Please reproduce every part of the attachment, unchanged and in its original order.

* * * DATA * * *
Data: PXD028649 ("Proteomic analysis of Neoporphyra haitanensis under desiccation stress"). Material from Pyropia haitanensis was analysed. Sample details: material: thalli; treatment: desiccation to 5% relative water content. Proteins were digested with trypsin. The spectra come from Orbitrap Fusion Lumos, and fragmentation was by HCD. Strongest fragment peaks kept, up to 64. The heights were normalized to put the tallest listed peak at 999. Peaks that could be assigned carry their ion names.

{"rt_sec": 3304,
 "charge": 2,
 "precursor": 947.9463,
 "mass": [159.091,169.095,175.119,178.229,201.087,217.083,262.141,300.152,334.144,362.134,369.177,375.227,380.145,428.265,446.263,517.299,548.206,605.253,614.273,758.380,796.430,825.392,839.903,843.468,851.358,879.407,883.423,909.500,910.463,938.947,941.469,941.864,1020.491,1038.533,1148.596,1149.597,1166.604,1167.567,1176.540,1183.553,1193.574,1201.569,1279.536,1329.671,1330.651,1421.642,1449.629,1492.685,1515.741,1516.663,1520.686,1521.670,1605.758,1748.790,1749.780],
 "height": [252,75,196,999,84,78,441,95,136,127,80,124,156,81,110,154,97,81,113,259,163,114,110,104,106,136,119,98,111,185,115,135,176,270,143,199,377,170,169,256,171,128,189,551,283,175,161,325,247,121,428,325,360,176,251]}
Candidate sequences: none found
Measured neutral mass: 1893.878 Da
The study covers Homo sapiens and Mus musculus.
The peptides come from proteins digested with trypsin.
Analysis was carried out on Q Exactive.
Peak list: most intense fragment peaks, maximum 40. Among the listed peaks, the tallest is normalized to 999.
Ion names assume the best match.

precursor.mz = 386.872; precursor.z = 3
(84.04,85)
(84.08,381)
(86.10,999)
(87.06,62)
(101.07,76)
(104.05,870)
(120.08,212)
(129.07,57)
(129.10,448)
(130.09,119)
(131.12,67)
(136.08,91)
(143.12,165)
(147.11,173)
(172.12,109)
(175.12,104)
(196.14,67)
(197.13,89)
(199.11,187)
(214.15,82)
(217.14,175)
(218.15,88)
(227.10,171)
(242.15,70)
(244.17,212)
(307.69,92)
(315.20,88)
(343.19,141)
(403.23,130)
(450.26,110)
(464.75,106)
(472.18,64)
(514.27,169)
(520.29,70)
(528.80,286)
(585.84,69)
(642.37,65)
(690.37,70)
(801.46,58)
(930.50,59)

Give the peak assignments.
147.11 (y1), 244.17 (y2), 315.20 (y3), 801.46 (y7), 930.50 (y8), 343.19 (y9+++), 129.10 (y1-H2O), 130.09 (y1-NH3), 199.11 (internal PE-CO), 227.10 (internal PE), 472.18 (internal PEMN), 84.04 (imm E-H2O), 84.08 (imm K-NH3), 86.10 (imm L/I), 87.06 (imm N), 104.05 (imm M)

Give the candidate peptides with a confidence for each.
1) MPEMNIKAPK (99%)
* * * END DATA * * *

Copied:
Data: PXD028649 ("Proteomic analysis of Neoporphyra haitanensis under desiccation stress"). Material from Pyropia haitanensis was analysed. Sample details: material: thalli; treatment: desiccation to 5% relative water content. Proteins were digested with trypsin. The spectra come from Orbitrap Fusion Lumos, and fragmentation was by HCD. Strongest fragment peaks kept, up to 64. The heights were normalized to put the tallest listed peak at 999. Peaks that could be assigned carry their ion names.

{"rt_sec": 3304,
 "charge": 2,
 "precursor": 947.9463,
 "mass": [159.091,169.095,175.119,178.229,201.087,217.083,262.141,300.152,334.144,362.134,369.177,375.227,380.145,428.265,446.263,517.299,548.206,605.253,614.273,758.380,796.430,825.392,839.903,843.468,851.358,879.407,883.423,909.500,910.463,938.947,941.469,941.864,1020.491,1038.533,1148.596,1149.597,1166.604,1167.567,1176.540,1183.553,1193.574,1201.569,1279.536,1329.671,1330.651,1421.642,1449.629,1492.685,1515.741,1516.663,1520.686,1521.670,1605.758,1748.790,1749.780],
 "height": [252,75,196,999,84,78,441,95,136,127,80,124,156,81,110,154,97,81,113,259,163,114,110,104,106,136,119,98,111,185,115,135,176,270,143,199,377,170,169,256,171,128,189,551,283,175,161,325,247,121,428,325,360,176,251]}
Candidate sequences: none found
Measured neutral mass: 1893.878 Da
The study covers Homo sapiens and Mus musculus.
The peptides come from proteins digested with trypsin.
Analysis was carried out on Q Exactive.
Peak list: most intense fragment peaks, maximum 40. Among the listed peaks, the tallest is normalized to 999.
Ion names assume the best match.

precursor.mz = 386.872; precursor.z = 3
(84.04,85)
(84.08,381)
(86.10,999)
(87.06,62)
(101.07,76)
(104.05,870)
(120.08,212)
(129.07,57)
(129.10,448)
(130.09,119)
(131.12,67)
(136.08,91)
(143.12,165)
(147.11,173)
(172.12,109)
(175.12,104)
(196.14,67)
(197.13,89)
(199.11,187)
(214.15,82)
(217.14,175)
(218.15,88)
(227.10,171)
(242.15,70)
(244.17,212)
(307.69,92)
(315.20,88)
(343.19,141)
(403.23,130)
(450.26,110)
(464.75,106)
(472.18,64)
(514.27,169)
(520.29,70)
(528.80,286)
(585.84,69)
(642.37,65)
(690.37,70)
(801.46,58)
(930.50,59)

Give the peak assignments.
147.11 (y1), 244.17 (y2), 315.20 (y3), 801.46 (y7), 930.50 (y8), 343.19 (y9+++), 129.10 (y1-H2O), 130.09 (y1-NH3), 199.11 (internal PE-CO), 227.10 (internal PE), 472.18 (internal PEMN), 84.04 (imm E-H2O), 84.08 (imm K-NH3), 86.10 (imm L/I), 87.06 (imm N), 104.05 (imm M)

Give the candidate peptides with a confidence for each.
1) MPEMNIKAPK (99%)